A Weekend in Grand Teton National Park

When my summer trips in 2017 wrapped up and I started looking toward 2018 and what places I would go this year, I knew that the Tetons needed to be at the top of the list. Something about the way these mountains look is so unique; how they go from the plains to 10,000+ foot peaks with no foothills in between just blows my mind. When wedding season quickly filled I knew I would have to squeeze in any amount of time that I could, so Laura and I decided to head to Wyoming for a long weekend of seeing as much of this park as we possibly could.

The drive down was long. Between Spokane, WA and Driggs, ID where we stayed, the scenery is predominantly flat and open. It was a journey that seemed like it would never end, but after a full days worth of driving we found ourselves arriving in Driggs, which is about an hour outside of the park. (If you're thinking of traveling here and want to stay in Jackson, you'll need to book it pretty far in advance, or be prepared to pay a good chunk of money! Our trip got booked only a couple months prior so we were left to look for options further from Jackson.) Driggs, like many of the towns surrounding the Tetons, is a little one light town with just a couple places to eat and not much to do! But that didn't matter because we had a full schedule for the next 48 hours in the mountains.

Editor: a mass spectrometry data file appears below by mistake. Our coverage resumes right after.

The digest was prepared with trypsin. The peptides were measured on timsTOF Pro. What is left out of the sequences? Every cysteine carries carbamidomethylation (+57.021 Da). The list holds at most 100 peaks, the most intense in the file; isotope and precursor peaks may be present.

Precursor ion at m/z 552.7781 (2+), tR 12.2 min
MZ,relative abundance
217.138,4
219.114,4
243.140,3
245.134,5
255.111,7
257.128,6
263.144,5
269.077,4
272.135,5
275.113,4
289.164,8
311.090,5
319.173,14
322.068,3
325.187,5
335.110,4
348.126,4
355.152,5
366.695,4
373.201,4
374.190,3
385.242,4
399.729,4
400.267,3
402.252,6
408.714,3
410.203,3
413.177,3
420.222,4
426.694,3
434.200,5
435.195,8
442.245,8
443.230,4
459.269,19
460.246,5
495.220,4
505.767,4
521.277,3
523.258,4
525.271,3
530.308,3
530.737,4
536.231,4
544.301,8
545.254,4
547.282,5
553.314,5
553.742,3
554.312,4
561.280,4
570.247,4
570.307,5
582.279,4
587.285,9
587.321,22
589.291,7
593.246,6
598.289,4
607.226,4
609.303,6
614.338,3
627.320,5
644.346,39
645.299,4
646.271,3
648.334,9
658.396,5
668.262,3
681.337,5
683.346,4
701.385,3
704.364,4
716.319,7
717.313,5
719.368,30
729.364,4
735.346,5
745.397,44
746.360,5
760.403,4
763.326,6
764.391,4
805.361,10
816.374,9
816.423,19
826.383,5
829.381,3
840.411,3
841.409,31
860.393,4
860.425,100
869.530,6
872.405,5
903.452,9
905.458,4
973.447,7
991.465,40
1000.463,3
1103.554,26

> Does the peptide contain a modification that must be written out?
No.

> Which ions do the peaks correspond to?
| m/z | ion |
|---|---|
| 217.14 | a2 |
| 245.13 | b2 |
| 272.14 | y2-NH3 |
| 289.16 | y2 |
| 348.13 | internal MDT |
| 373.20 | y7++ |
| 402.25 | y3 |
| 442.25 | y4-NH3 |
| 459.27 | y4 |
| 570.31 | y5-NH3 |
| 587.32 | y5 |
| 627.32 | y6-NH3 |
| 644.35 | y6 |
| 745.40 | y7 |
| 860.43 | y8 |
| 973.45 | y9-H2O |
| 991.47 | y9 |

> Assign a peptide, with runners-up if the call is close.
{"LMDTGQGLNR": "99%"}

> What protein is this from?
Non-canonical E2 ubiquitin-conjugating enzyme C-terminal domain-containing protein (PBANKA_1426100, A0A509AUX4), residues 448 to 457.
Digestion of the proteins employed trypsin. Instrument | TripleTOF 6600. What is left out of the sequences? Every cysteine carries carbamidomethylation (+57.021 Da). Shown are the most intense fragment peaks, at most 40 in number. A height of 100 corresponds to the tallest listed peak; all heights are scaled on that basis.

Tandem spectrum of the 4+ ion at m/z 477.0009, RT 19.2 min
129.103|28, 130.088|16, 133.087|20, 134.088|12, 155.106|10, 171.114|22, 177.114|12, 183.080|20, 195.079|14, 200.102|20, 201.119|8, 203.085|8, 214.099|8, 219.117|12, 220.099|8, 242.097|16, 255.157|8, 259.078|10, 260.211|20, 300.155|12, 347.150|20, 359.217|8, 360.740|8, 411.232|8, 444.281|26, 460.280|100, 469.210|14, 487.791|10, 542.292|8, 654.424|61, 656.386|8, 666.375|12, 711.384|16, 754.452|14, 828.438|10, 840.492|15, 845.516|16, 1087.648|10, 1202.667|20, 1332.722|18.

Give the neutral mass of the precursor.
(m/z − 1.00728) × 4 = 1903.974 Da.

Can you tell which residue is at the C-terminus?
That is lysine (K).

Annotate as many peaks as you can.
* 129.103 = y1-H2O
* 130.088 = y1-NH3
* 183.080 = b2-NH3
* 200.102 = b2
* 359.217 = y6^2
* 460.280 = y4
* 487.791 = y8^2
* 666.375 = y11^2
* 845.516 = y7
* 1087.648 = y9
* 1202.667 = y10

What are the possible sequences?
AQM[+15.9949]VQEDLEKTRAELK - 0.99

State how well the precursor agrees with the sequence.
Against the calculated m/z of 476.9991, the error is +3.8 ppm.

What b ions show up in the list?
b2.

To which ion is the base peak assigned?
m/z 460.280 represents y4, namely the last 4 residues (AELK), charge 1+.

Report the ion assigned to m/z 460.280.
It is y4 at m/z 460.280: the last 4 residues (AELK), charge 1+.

The first morning we rolled our of hour hostel by 4:30 AM, with an attempt to catch a sunrise. It had rained off and on the night before and continued to rain on our way to the park. We knew at this point that we wouldn't get a sunrise, but watching the Grand Teton come out of the clouds as we approached the park for the first time was one of the coolest things I've seen. (I wish I had a photo but you know it's burned into my brain.) I actually wish we'd had more clouds because the way they moved through the Teton range was such a sight. We spent our first day hiking through the most beautiful canyon, we saw a bear, and we checked out the famous barn that everyone takes photos of when they visit Grand Teton National Park. We even got to spot a few bison!

Day 2 brought us a pretty nice sunrise, and of the most technically challenging hikes I've ever done. The hike to Delta Lake is no longer maintained by the park service because the last section is mostly off trail, navigating 2 boulder fields and some seriously steep terrain. It was a long and a tough one, but that bright blue glacial water at the top was completely worth the journey. Places like that are usually never done justice with a photo, but standing at those waters and staring the Grand Teton (the tallest peak in the range) right in the face was something I'll never forget. After putting on around 20 miles in 2 days, we decided to treat ourself to a pasta dinner at a restaurant that had a balcony with views of the range, and it was such a nice way to relax! We finished off day 2 stopping at the Snake River Overlook, which is where Ansel Adams took his famous photo of the Tetons (look it up, its incredible) and it was a perfect way to round off our time there.

2 days was almost enough to cover everything, but you know I'm already dreaming up a longer trip back there, hopefully next year! If you have an opportunity to see these mountains with your own eyes, I highly recommend going because you won't be disappointed!

Jessica MummComment